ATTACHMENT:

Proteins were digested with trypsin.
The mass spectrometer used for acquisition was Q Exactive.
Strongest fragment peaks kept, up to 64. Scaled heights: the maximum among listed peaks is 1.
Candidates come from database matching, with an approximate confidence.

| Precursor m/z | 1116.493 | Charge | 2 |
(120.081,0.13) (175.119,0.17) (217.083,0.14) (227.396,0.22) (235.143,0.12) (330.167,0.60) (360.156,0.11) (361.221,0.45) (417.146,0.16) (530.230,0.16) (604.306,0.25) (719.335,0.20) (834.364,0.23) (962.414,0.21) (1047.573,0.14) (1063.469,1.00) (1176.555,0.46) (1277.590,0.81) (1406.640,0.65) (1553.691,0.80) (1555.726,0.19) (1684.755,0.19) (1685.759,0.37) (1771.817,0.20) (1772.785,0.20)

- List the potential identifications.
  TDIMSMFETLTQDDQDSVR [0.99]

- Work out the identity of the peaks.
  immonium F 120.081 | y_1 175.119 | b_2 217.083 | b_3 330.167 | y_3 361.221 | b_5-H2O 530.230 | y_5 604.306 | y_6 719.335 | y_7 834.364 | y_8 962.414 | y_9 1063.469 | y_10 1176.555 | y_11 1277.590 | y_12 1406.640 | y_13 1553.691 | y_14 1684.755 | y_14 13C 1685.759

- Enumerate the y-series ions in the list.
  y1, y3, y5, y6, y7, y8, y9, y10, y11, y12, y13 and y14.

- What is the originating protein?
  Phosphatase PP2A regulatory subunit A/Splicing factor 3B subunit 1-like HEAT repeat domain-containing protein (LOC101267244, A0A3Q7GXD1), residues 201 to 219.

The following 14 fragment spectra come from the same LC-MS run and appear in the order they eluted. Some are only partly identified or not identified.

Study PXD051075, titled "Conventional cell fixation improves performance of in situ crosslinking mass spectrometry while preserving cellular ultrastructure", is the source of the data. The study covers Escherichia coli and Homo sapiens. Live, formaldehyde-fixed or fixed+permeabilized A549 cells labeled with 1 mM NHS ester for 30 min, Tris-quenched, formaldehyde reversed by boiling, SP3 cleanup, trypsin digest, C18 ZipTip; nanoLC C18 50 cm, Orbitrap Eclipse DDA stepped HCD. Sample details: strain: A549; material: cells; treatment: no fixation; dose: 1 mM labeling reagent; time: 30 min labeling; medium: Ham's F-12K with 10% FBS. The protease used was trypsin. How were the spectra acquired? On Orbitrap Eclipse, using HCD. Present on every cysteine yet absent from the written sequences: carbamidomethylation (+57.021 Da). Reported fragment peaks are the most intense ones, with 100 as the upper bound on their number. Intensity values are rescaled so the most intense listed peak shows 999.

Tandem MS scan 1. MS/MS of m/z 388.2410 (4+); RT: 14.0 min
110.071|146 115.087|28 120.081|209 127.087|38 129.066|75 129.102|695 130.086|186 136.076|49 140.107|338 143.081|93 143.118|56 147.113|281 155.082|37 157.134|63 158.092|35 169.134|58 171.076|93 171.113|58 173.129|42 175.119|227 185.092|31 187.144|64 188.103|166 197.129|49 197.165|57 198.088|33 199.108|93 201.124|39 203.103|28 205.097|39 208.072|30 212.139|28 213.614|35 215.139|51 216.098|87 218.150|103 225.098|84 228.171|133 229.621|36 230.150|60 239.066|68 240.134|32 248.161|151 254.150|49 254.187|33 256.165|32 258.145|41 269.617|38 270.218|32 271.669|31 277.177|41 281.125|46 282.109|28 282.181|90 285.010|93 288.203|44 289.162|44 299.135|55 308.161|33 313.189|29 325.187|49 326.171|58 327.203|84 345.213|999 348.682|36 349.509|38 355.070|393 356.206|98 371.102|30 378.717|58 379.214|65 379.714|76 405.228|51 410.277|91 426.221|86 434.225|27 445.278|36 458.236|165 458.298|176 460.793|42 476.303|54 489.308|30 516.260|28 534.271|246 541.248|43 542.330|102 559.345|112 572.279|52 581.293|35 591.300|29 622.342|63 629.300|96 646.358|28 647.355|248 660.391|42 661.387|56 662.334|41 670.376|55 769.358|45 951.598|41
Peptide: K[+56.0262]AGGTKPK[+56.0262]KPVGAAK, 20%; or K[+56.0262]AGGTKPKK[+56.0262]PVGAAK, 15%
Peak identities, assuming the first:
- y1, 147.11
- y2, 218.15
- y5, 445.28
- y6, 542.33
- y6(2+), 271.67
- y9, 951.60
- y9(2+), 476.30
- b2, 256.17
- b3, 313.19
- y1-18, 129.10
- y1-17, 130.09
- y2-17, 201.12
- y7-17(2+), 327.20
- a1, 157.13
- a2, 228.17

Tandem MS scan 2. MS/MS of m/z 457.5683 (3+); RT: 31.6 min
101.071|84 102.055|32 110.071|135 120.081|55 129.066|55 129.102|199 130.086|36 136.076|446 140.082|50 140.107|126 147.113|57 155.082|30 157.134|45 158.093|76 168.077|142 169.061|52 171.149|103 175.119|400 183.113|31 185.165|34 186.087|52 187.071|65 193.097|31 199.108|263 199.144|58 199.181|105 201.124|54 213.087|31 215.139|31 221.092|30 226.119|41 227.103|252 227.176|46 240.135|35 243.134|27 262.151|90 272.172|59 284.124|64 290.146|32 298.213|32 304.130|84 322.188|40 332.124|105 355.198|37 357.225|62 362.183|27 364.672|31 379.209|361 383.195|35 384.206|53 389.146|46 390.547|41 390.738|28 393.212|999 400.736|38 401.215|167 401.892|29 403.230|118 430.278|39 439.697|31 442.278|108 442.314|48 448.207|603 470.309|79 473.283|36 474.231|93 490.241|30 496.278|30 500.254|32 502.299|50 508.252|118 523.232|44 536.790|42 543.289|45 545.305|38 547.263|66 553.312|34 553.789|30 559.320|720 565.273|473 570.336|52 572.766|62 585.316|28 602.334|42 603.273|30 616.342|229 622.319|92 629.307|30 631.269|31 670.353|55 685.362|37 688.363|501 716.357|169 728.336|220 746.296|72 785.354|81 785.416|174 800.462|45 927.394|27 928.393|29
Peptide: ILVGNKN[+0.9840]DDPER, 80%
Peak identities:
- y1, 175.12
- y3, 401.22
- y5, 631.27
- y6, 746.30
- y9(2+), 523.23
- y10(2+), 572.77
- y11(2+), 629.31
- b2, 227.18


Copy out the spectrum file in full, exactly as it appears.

Proteins were digested with trypsin.
The mass spectrometer used for acquisition was Q Exactive.
Strongest fragment peaks kept, up to 64. Scaled heights: the maximum among listed peaks is 1.
Candidates come from database matching, with an approximate confidence.

| Precursor m/z | 1116.493 | Charge | 2 |
(120.081,0.13) (175.119,0.17) (217.083,0.14) (227.396,0.22) (235.143,0.12) (330.167,0.60) (360.156,0.11) (361.221,0.45) (417.146,0.16) (530.230,0.16) (604.306,0.25) (719.335,0.20) (834.364,0.23) (962.414,0.21) (1047.573,0.14) (1063.469,1.00) (1176.555,0.46) (1277.590,0.81) (1406.640,0.65) (1553.691,0.80) (1555.726,0.19) (1684.755,0.19) (1685.759,0.37) (1771.817,0.20) (1772.785,0.20)

- List the potential identifications.
  TDIMSMFETLTQDDQDSVR [0.99]

- Work out the identity of the peaks.
  immonium F 120.081 | y_1 175.119 | b_2 217.083 | b_3 330.167 | y_3 361.221 | b_5-H2O 530.230 | y_5 604.306 | y_6 719.335 | y_7 834.364 | y_8 962.414 | y_9 1063.469 | y_10 1176.555 | y_11 1277.590 | y_12 1406.640 | y_13 1553.691 | y_14 1684.755 | y_14 13C 1685.759

- Enumerate the y-series ions in the list.
  y1, y3, y5, y6, y7, y8, y9, y10, y11, y12, y13 and y14.

- What is the originating protein?
  Phosphatase PP2A regulatory subunit A/Splicing factor 3B subunit 1-like HEAT repeat domain-containing protein (LOC101267244, A0A3Q7GXD1), residues 201 to 219.

The following 14 fragment spectra come from the same LC-MS run and appear in the order they eluted. Some are only partly identified or not identified.

Study PXD051075, titled "Conventional cell fixation improves performance of in situ crosslinking mass spectrometry while preserving cellular ultrastructure", is the source of the data. The study covers Escherichia coli and Homo sapiens. Live, formaldehyde-fixed or fixed+permeabilized A549 cells labeled with 1 mM NHS ester for 30 min, Tris-quenched, formaldehyde reversed by boiling, SP3 cleanup, trypsin digest, C18 ZipTip; nanoLC C18 50 cm, Orbitrap Eclipse DDA stepped HCD. Sample details: strain: A549; material: cells; treatment: no fixation; dose: 1 mM labeling reagent; time: 30 min labeling; medium: Ham's F-12K with 10% FBS. The protease used was trypsin. How were the spectra acquired? On Orbitrap Eclipse, using HCD. Present on every cysteine yet absent from the written sequences: carbamidomethylation (+57.021 Da). Reported fragment peaks are the most intense ones, with 100 as the upper bound on their number. Intensity values are rescaled so the most intense listed peak shows 999.

Tandem MS scan 1. MS/MS of m/z 388.2410 (4+); RT: 14.0 min
110.071|146 115.087|28 120.081|209 127.087|38 129.066|75 129.102|695 130.086|186 136.076|49 140.107|338 143.081|93 143.118|56 147.113|281 155.082|37 157.134|63 158.092|35 169.134|58 171.076|93 171.113|58 173.129|42 175.119|227 185.092|31 187.144|64 188.103|166 197.129|49 197.165|57 198.088|33 199.108|93 201.124|39 203.103|28 205.097|39 208.072|30 212.139|28 213.614|35 215.139|51 216.098|87 218.150|103 225.098|84 228.171|133 229.621|36 230.150|60 239.066|68 240.134|32 248.161|151 254.150|49 254.187|33 256.165|32 258.145|41 269.617|38 270.218|32 271.669|31 277.177|41 281.125|46 282.109|28 282.181|90 285.010|93 288.203|44 289.162|44 299.135|55 308.161|33 313.189|29 325.187|49 326.171|58 327.203|84 345.213|999 348.682|36 349.509|38 355.070|393 356.206|98 371.102|30 378.717|58 379.214|65 379.714|76 405.228|51 410.277|91 426.221|86 434.225|27 445.278|36 458.236|165 458.298|176 460.793|42 476.303|54 489.308|30 516.260|28 534.271|246 541.248|43 542.330|102 559.345|112 572.279|52 581.293|35 591.300|29 622.342|63 629.300|96 646.358|28 647.355|248 660.391|42 661.387|56 662.334|41 670.376|55 769.358|45 951.598|41
Peptide: K[+56.0262]AGGTKPK[+56.0262]KPVGAAK, 20%; or K[+56.0262]AGGTKPKK[+56.0262]PVGAAK, 15%
Peak identities, assuming the first:
- y1, 147.11
- y2, 218.15
- y5, 445.28
- y6, 542.33
- y6(2+), 271.67
- y9, 951.60
- y9(2+), 476.30
- b2, 256.17
- b3, 313.19
- y1-18, 129.10
- y1-17, 130.09
- y2-17, 201.12
- y7-17(2+), 327.20
- a1, 157.13
- a2, 228.17

Tandem MS scan 2. MS/MS of m/z 457.5683 (3+); RT: 31.6 min
101.071|84 102.055|32 110.071|135 120.081|55 129.066|55 129.102|199 130.086|36 136.076|446 140.082|50 140.107|126 147.113|57 155.082|30 157.134|45 158.093|76 168.077|142 169.061|52 171.149|103 175.119|400 183.113|31 185.165|34 186.087|52 187.071|65 193.097|31 199.108|263 199.144|58 199.181|105 201.124|54 213.087|31 215.139|31 221.092|30 226.119|41 227.103|252 227.176|46 240.135|35 243.134|27 262.151|90 272.172|59 284.124|64 290.146|32 298.213|32 304.130|84 322.188|40 332.124|105 355.198|37 357.225|62 362.183|27 364.672|31 379.209|361 383.195|35 384.206|53 389.146|46 390.547|41 390.738|28 393.212|999 400.736|38 401.215|167 401.892|29 403.230|118 430.278|39 439.697|31 442.278|108 442.314|48 448.207|603 470.309|79 473.283|36 474.231|93 490.241|30 496.278|30 500.254|32 502.299|50 508.252|118 523.232|44 536.790|42 543.289|45 545.305|38 547.263|66 553.312|34 553.789|30 559.320|720 565.273|473 570.336|52 572.766|62 585.316|28 602.334|42 603.273|30 616.342|229 622.319|92 629.307|30 631.269|31 670.353|55 685.362|37 688.363|501 716.357|169 728.336|220 746.296|72 785.354|81 785.416|174 800.462|45 927.394|27 928.393|29
Peptide: ILVGNKN[+0.9840]DDPER, 80%
Peak identities:
- y1, 175.12
- y3, 401.22
- y5, 631.27
- y6, 746.30
- y9(2+), 523.23
- y10(2+), 572.77
- y11(2+), 629.31
- b2, 227.18